John Nichols is well known, out in the larger world, as a novelist, the author of such books as The Sterile Cuckoo and The Milagro Beanfield War. In his longtime home of northern New Mexico, Nichols has earned a parallel reputation as a political and environmental activist, an advocate and protector of the Taos valley and the upper Rio Grande. Dancing on the Stones gathers hitherto uncollected essays and speeches that reflect both sides of his 40-year career. He remarks on the business of writing and moviemaking, on the pleasures of trout fishing and long-distance hiking, and especially on the necessity of finding a place to call home and defending it from harm. The essays range from mild provocation and even outrage (one bears the title "The Writer as Revolutionary") to whimsy, as when Nichols proclaims he was lured to the Southwest by clouds. One of the strongest pieces, "What Is a Naturalist, Anyway?" combines seriousness and humor to formulate a suitably broad answer: a naturalist, Nichols writes, "is a person whose curiosity is boundless ... who tries to delight in everything, is in love with the whole of life, and hopes to walk in harmony across this earth." Fans of Nichols's work and newcomers to it alike will find much of pleasure in this personal anthology. --Gregory McNamee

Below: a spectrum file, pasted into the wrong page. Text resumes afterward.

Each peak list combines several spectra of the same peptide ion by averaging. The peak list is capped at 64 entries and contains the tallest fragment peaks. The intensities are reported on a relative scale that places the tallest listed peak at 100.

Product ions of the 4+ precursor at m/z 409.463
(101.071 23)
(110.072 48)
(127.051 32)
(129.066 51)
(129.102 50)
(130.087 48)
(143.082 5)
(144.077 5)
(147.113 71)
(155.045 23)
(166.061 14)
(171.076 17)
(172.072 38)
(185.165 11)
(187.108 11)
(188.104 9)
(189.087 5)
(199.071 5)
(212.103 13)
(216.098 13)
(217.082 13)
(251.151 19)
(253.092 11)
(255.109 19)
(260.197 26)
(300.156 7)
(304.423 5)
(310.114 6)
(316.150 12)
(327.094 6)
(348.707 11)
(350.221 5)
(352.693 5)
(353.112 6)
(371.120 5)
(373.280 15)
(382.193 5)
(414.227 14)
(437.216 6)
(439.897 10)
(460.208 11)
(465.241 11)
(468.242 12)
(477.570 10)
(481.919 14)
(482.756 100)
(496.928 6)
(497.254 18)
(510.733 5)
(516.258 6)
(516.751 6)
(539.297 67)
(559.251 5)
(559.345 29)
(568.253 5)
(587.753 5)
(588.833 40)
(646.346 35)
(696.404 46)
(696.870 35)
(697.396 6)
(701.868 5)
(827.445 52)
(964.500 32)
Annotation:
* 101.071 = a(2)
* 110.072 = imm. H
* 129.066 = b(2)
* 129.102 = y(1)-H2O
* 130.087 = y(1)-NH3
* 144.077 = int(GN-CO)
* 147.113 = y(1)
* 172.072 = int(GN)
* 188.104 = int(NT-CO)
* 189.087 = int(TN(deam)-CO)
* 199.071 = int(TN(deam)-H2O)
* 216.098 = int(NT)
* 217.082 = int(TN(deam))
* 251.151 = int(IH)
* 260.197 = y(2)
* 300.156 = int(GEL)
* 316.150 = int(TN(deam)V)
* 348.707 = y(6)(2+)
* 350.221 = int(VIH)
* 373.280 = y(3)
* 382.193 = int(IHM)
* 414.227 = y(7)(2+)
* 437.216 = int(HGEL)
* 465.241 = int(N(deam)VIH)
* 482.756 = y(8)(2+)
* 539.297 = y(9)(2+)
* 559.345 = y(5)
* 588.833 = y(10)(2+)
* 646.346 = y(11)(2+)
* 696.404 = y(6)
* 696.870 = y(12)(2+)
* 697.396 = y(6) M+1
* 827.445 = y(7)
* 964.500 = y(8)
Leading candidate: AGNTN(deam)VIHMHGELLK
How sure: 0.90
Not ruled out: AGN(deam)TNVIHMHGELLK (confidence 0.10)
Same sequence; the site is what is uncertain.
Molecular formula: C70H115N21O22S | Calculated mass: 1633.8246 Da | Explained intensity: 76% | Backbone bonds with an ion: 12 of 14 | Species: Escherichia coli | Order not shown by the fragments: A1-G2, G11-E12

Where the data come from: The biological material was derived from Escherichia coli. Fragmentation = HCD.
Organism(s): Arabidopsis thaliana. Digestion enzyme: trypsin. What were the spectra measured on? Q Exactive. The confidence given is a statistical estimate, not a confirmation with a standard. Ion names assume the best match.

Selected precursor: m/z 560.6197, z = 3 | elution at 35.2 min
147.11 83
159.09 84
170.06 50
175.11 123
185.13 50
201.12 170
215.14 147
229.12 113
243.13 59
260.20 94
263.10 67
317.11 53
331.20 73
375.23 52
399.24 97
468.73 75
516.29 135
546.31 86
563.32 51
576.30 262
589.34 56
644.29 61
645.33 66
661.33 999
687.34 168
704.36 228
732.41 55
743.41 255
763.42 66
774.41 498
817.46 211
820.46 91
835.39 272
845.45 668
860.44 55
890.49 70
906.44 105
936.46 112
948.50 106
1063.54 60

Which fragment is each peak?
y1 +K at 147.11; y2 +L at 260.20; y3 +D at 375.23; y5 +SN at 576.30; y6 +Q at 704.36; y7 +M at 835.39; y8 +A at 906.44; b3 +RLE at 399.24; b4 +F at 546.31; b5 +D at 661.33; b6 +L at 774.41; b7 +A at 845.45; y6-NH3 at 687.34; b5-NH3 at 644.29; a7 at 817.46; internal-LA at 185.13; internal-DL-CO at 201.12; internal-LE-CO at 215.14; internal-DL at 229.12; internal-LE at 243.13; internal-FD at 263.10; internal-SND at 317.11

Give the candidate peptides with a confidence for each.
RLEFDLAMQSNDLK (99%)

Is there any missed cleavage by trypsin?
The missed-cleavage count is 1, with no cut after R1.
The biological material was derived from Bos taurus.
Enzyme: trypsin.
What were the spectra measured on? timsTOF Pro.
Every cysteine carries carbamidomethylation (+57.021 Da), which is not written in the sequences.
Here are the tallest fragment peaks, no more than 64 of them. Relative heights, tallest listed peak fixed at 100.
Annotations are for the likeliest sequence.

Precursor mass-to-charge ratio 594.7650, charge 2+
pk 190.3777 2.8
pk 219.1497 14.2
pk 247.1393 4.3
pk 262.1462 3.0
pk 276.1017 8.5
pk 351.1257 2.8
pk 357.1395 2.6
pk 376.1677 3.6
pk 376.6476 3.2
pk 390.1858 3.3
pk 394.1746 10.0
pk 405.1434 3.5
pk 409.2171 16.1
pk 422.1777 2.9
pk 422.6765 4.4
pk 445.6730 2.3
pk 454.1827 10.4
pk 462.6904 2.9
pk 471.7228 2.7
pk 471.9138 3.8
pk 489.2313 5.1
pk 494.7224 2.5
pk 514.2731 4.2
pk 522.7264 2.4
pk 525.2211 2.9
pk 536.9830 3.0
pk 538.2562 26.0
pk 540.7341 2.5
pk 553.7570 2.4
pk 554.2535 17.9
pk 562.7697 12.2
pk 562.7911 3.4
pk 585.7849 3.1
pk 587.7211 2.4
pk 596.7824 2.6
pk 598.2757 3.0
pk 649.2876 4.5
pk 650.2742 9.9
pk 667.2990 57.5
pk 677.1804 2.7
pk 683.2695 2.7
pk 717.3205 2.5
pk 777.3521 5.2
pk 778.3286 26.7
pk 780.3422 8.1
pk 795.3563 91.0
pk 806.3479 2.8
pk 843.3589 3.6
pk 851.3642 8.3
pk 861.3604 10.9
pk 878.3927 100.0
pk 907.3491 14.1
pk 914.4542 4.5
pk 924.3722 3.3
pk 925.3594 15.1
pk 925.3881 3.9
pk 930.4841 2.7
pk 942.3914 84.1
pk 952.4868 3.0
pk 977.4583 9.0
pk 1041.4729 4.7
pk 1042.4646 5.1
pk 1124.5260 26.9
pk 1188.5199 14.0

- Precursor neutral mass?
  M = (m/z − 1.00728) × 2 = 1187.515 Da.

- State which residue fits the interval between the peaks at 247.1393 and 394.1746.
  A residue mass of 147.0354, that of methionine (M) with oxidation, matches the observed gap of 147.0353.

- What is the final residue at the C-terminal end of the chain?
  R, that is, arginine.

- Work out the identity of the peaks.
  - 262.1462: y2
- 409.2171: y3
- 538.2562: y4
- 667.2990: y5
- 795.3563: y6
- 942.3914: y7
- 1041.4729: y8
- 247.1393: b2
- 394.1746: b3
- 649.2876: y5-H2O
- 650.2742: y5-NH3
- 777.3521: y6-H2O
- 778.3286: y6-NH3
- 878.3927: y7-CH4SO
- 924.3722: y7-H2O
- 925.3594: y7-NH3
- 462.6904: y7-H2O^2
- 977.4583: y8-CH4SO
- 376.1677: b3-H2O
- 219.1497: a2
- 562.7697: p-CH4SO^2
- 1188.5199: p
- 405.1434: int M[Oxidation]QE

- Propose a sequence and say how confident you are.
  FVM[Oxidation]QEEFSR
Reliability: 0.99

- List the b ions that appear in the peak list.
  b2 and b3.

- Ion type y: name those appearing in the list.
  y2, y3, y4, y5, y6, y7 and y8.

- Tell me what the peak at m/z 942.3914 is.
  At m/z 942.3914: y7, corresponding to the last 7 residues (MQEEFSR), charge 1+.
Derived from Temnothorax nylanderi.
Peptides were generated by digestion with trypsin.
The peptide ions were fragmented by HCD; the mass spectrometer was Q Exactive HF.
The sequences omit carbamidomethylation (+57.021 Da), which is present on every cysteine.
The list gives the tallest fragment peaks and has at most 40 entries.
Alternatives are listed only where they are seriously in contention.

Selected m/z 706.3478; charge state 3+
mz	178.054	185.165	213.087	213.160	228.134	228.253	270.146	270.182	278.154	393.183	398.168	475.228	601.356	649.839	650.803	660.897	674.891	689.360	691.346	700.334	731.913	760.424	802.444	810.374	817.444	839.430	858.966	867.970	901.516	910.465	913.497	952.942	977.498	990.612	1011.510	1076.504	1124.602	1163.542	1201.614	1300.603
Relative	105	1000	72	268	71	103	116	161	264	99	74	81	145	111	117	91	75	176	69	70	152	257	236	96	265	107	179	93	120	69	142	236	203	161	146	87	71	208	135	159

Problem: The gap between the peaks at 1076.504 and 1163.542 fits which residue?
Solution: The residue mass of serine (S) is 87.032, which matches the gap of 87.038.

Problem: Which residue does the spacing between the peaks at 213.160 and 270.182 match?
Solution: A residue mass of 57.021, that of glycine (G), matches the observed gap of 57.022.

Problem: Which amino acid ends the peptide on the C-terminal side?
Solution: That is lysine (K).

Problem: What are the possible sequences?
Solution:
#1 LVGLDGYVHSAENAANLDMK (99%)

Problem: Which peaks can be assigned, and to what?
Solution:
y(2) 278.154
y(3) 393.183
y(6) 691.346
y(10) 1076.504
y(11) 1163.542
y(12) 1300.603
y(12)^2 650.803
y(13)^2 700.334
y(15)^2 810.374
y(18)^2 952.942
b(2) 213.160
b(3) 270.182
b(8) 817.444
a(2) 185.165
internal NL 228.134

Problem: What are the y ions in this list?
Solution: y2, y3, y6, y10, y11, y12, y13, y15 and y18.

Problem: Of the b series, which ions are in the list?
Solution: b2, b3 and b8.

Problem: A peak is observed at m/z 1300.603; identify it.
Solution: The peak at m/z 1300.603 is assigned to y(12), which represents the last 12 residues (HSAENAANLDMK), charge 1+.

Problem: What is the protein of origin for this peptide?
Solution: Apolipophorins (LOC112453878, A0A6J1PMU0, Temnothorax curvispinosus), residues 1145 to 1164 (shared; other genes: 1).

--This text refers to the Paperback edition.
From Library Journal
This collection of essays represents the "stepping stones" of Nichols's "journey" as an author. Almost all of the essays have been previously published or presented, and most are about the Southwest, especially New Mexico. The collection is divided into sections, each with a brief introduction. Enjoyable to read, the essays provide insights into the political activism of the Sixties, the environmental movement, the beauty of the New Mexico landscape, the development of a writer, and the strength of the individual. Of particular interest is the epilog, which sees the "spirit of the West" as "the same as the spirit of the South, the East, the North, New England, [and] the corn belt " and describes the myths of the West as "way too claustrophobic"--ideas well worth considering. Recommended for public libraries.--Sue Samson, Univ. of Montana Lib., Missoul.-- the corn belt " and describes the myths of the West as "way too claustrophobic"--ideas well worth considering. Recommended for public libraries.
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-Sue Samson, Univ. of Montana Lib., Missoula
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